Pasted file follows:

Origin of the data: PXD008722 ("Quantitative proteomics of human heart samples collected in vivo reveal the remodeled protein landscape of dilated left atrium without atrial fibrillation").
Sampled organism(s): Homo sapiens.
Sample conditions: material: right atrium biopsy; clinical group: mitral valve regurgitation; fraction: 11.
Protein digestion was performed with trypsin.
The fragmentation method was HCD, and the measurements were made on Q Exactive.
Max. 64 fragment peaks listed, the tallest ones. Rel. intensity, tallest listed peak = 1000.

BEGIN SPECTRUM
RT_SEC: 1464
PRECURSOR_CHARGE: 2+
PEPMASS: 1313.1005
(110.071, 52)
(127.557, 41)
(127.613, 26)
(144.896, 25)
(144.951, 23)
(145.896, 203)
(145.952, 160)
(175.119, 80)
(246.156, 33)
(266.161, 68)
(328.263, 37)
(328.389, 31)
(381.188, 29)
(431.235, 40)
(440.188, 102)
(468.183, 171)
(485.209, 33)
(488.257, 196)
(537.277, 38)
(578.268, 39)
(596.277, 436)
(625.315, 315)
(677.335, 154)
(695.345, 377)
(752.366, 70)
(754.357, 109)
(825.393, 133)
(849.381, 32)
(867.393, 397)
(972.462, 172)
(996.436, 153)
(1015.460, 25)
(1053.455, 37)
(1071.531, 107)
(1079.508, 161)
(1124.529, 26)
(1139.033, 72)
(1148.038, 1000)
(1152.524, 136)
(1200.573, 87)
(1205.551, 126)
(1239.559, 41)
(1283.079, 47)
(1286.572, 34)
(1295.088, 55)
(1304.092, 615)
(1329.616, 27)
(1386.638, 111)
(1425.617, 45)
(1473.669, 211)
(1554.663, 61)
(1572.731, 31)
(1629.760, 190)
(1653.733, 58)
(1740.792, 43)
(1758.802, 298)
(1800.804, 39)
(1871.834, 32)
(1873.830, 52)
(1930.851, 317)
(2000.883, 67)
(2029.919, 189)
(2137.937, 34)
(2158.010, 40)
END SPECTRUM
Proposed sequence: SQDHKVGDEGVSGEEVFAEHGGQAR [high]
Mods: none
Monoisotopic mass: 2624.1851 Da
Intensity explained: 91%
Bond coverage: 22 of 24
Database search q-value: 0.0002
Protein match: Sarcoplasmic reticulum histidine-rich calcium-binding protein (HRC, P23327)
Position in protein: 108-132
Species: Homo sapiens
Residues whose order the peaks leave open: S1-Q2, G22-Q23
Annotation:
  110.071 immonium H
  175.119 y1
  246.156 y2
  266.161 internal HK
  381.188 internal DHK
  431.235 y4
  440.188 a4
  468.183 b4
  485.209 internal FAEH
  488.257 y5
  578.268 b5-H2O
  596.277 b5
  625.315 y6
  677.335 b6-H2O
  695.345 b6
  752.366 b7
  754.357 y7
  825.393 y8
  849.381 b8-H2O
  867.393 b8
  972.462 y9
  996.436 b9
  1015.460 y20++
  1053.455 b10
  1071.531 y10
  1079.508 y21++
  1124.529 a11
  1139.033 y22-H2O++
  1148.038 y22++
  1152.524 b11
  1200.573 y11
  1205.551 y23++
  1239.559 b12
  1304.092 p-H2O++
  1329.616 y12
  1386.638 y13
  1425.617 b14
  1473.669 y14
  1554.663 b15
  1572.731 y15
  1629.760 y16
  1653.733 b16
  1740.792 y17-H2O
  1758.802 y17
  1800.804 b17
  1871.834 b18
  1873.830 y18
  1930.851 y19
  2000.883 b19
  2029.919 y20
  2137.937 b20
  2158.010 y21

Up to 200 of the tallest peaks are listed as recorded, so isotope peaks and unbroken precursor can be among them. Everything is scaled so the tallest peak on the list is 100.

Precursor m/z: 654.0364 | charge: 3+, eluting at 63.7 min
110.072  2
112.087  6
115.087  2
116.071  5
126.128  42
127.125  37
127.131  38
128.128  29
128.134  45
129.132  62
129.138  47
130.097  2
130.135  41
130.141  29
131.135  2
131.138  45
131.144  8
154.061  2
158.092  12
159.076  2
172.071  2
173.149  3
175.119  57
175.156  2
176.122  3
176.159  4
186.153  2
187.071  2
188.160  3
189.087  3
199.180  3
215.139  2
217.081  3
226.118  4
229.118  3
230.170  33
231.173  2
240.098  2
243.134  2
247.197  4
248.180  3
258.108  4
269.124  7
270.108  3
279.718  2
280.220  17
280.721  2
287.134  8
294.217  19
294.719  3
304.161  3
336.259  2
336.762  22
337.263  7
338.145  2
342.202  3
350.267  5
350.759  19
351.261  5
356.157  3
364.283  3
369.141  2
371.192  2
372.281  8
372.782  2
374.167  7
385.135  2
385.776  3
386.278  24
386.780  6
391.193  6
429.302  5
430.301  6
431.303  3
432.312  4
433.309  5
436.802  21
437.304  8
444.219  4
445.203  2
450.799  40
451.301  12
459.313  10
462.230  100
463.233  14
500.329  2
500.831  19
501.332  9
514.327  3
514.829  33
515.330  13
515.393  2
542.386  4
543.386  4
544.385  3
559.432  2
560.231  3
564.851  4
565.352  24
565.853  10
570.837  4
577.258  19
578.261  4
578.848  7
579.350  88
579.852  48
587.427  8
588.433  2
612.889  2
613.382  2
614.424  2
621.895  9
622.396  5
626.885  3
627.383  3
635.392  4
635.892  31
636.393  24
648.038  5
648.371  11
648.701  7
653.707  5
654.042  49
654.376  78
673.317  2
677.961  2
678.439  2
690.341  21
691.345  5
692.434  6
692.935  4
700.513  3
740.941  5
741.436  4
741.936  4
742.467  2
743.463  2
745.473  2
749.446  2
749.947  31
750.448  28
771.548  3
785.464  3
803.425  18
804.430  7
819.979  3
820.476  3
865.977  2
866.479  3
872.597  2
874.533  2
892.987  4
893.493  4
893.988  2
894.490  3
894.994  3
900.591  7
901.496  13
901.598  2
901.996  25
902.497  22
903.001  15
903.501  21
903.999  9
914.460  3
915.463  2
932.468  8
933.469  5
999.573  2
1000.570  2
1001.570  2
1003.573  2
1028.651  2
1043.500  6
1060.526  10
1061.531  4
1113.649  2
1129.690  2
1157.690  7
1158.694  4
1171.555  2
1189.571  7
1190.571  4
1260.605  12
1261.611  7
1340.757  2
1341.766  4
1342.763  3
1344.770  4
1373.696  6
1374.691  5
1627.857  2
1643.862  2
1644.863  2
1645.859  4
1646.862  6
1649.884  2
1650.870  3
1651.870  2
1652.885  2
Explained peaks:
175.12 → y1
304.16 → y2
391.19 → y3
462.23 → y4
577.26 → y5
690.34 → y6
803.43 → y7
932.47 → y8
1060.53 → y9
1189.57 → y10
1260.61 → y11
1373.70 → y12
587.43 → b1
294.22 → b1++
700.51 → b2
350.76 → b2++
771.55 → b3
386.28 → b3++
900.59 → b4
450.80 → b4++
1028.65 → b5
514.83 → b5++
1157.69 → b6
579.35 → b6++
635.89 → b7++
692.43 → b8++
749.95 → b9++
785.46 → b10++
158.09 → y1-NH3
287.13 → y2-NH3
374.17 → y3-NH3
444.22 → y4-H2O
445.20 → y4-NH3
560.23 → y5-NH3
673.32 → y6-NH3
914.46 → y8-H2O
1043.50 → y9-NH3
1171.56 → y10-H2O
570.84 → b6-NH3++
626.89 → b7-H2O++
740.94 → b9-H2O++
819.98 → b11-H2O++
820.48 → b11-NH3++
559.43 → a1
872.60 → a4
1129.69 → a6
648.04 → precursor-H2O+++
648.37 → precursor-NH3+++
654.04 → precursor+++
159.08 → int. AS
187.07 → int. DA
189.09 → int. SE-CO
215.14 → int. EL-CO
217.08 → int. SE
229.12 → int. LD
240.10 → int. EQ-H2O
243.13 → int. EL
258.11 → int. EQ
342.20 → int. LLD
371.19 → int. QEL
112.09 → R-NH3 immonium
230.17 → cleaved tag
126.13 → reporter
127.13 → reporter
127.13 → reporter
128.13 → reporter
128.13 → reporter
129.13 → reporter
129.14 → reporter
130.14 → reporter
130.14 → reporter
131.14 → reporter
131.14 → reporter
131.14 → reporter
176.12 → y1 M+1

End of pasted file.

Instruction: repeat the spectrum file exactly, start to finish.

Origin of the data: PXD008722 ("Quantitative proteomics of human heart samples collected in vivo reveal the remodeled protein landscape of dilated left atrium without atrial fibrillation").
Sampled organism(s): Homo sapiens.
Sample conditions: material: right atrium biopsy; clinical group: mitral valve regurgitation; fraction: 11.
Protein digestion was performed with trypsin.
The fragmentation method was HCD, and the measurements were made on Q Exactive.
Max. 64 fragment peaks listed, the tallest ones. Rel. intensity, tallest listed peak = 1000.

BEGIN SPECTRUM
RT_SEC: 1464
PRECURSOR_CHARGE: 2+
PEPMASS: 1313.1005
(110.071, 52)
(127.557, 41)
(127.613, 26)
(144.896, 25)
(144.951, 23)
(145.896, 203)
(145.952, 160)
(175.119, 80)
(246.156, 33)
(266.161, 68)
(328.263, 37)
(328.389, 31)
(381.188, 29)
(431.235, 40)
(440.188, 102)
(468.183, 171)
(485.209, 33)
(488.257, 196)
(537.277, 38)
(578.268, 39)
(596.277, 436)
(625.315, 315)
(677.335, 154)
(695.345, 377)
(752.366, 70)
(754.357, 109)
(825.393, 133)
(849.381, 32)
(867.393, 397)
(972.462, 172)
(996.436, 153)
(1015.460, 25)
(1053.455, 37)
(1071.531, 107)
(1079.508, 161)
(1124.529, 26)
(1139.033, 72)
(1148.038, 1000)
(1152.524, 136)
(1200.573, 87)
(1205.551, 126)
(1239.559, 41)
(1283.079, 47)
(1286.572, 34)
(1295.088, 55)
(1304.092, 615)
(1329.616, 27)
(1386.638, 111)
(1425.617, 45)
(1473.669, 211)
(1554.663, 61)
(1572.731, 31)
(1629.760, 190)
(1653.733, 58)
(1740.792, 43)
(1758.802, 298)
(1800.804, 39)
(1871.834, 32)
(1873.830, 52)
(1930.851, 317)
(2000.883, 67)
(2029.919, 189)
(2137.937, 34)
(2158.010, 40)
END SPECTRUM
Proposed sequence: SQDHKVGDEGVSGEEVFAEHGGQAR [high]
Mods: none
Monoisotopic mass: 2624.1851 Da
Intensity explained: 91%
Bond coverage: 22 of 24
Database search q-value: 0.0002
Protein match: Sarcoplasmic reticulum histidine-rich calcium-binding protein (HRC, P23327)
Position in protein: 108-132
Species: Homo sapiens
Residues whose order the peaks leave open: S1-Q2, G22-Q23
Annotation:
  110.071 immonium H
  175.119 y1
  246.156 y2
  266.161 internal HK
  381.188 internal DHK
  431.235 y4
  440.188 a4
  468.183 b4
  485.209 internal FAEH
  488.257 y5
  578.268 b5-H2O
  596.277 b5
  625.315 y6
  677.335 b6-H2O
  695.345 b6
  752.366 b7
  754.357 y7
  825.393 y8
  849.381 b8-H2O
  867.393 b8
  972.462 y9
  996.436 b9
  1015.460 y20++
  1053.455 b10
  1071.531 y10
  1079.508 y21++
  1124.529 a11
  1139.033 y22-H2O++
  1148.038 y22++
  1152.524 b11
  1200.573 y11
  1205.551 y23++
  1239.559 b12
  1304.092 p-H2O++
  1329.616 y12
  1386.638 y13
  1425.617 b14
  1473.669 y14
  1554.663 b15
  1572.731 y15
  1629.760 y16
  1653.733 b16
  1740.792 y17-H2O
  1758.802 y17
  1800.804 b17
  1871.834 b18
  1873.830 y18
  1930.851 y19
  2000.883 b19
  2029.919 y20
  2137.937 b20
  2158.010 y21

Up to 200 of the tallest peaks are listed as recorded, so isotope peaks and unbroken precursor can be among them. Everything is scaled so the tallest peak on the list is 100.

Precursor m/z: 654.0364 | charge: 3+, eluting at 63.7 min
110.072  2
112.087  6
115.087  2
116.071  5
126.128  42
127.125  37
127.131  38
128.128  29
128.134  45
129.132  62
129.138  47
130.097  2
130.135  41
130.141  29
131.135  2
131.138  45
131.144  8
154.061  2
158.092  12
159.076  2
172.071  2
173.149  3
175.119  57
175.156  2
176.122  3
176.159  4
186.153  2
187.071  2
188.160  3
189.087  3
199.180  3
215.139  2
217.081  3
226.118  4
229.118  3
230.170  33
231.173  2
240.098  2
243.134  2
247.197  4
248.180  3
258.108  4
269.124  7
270.108  3
279.718  2
280.220  17
280.721  2
287.134  8
294.217  19
294.719  3
304.161  3
336.259  2
336.762  22
337.263  7
338.145  2
342.202  3
350.267  5
350.759  19
351.261  5
356.157  3
364.283  3
369.141  2
371.192  2
372.281  8
372.782  2
374.167  7
385.135  2
385.776  3
386.278  24
386.780  6
391.193  6
429.302  5
430.301  6
431.303  3
432.312  4
433.309  5
436.802  21
437.304  8
444.219  4
445.203  2
450.799  40
451.301  12
459.313  10
462.230  100
463.233  14
500.329  2
500.831  19
501.332  9
514.327  3
514.829  33
515.330  13
515.393  2
542.386  4
543.386  4
544.385  3
559.432  2
560.231  3
564.851  4
565.352  24
565.853  10
570.837  4
577.258  19
578.261  4
578.848  7
579.350  88
579.852  48
587.427  8
588.433  2
612.889  2
613.382  2
614.424  2
621.895  9
622.396  5
626.885  3
627.383  3
635.392  4
635.892  31
636.393  24
648.038  5
648.371  11
648.701  7
653.707  5
654.042  49
654.376  78
673.317  2
677.961  2
678.439  2
690.341  21
691.345  5
692.434  6
692.935  4
700.513  3
740.941  5
741.436  4
741.936  4
742.467  2
743.463  2
745.473  2
749.446  2
749.947  31
750.448  28
771.548  3
785.464  3
803.425  18
804.430  7
819.979  3
820.476  3
865.977  2
866.479  3
872.597  2
874.533  2
892.987  4
893.493  4
893.988  2
894.490  3
894.994  3
900.591  7
901.496  13
901.598  2
901.996  25
902.497  22
903.001  15
903.501  21
903.999  9
914.460  3
915.463  2
932.468  8
933.469  5
999.573  2
1000.570  2
1001.570  2
1003.573  2
1028.651  2
1043.500  6
1060.526  10
1061.531  4
1113.649  2
1129.690  2
1157.690  7
1158.694  4
1171.555  2
1189.571  7
1190.571  4
1260.605  12
1261.611  7
1340.757  2
1341.766  4
1342.763  3
1344.770  4
1373.696  6
1374.691  5
1627.857  2
1643.862  2
1644.863  2
1645.859  4
1646.862  6
1649.884  2
1650.870  3
1651.870  2
1652.885  2
Explained peaks:
175.12 → y1
304.16 → y2
391.19 → y3
462.23 → y4
577.26 → y5
690.34 → y6
803.43 → y7
932.47 → y8
1060.53 → y9
1189.57 → y10
1260.61 → y11
1373.70 → y12
587.43 → b1
294.22 → b1++
700.51 → b2
350.76 → b2++
771.55 → b3
386.28 → b3++
900.59 → b4
450.80 → b4++
1028.65 → b5
514.83 → b5++
1157.69 → b6
579.35 → b6++
635.89 → b7++
692.43 → b8++
749.95 → b9++
785.46 → b10++
158.09 → y1-NH3
287.13 → y2-NH3
374.17 → y3-NH3
444.22 → y4-H2O
445.20 → y4-NH3
560.23 → y5-NH3
673.32 → y6-NH3
914.46 → y8-H2O
1043.50 → y9-NH3
1171.56 → y10-H2O
570.84 → b6-NH3++
626.89 → b7-H2O++
740.94 → b9-H2O++
819.98 → b11-H2O++
820.48 → b11-NH3++
559.43 → a1
872.60 → a4
1129.69 → a6
648.04 → precursor-H2O+++
648.37 → precursor-NH3+++
654.04 → precursor+++
159.08 → int. AS
187.07 → int. DA
189.09 → int. SE-CO
215.14 → int. EL-CO
217.08 → int. SE
229.12 → int. LD
240.10 → int. EQ-H2O
243.13 → int. EL
258.11 → int. EQ
342.20 → int. LLD
371.19 → int. QEL
112.09 → R-NH3 immonium
230.17 → cleaved tag
126.13 → reporter
127.13 → reporter
127.13 → reporter
128.13 → reporter
128.13 → reporter
129.13 → reporter
129.14 → reporter
130.14 → reporter
130.14 → reporter
131.14 → reporter
131.14 → reporter
131.14 → reporter
176.12 → y1 M+1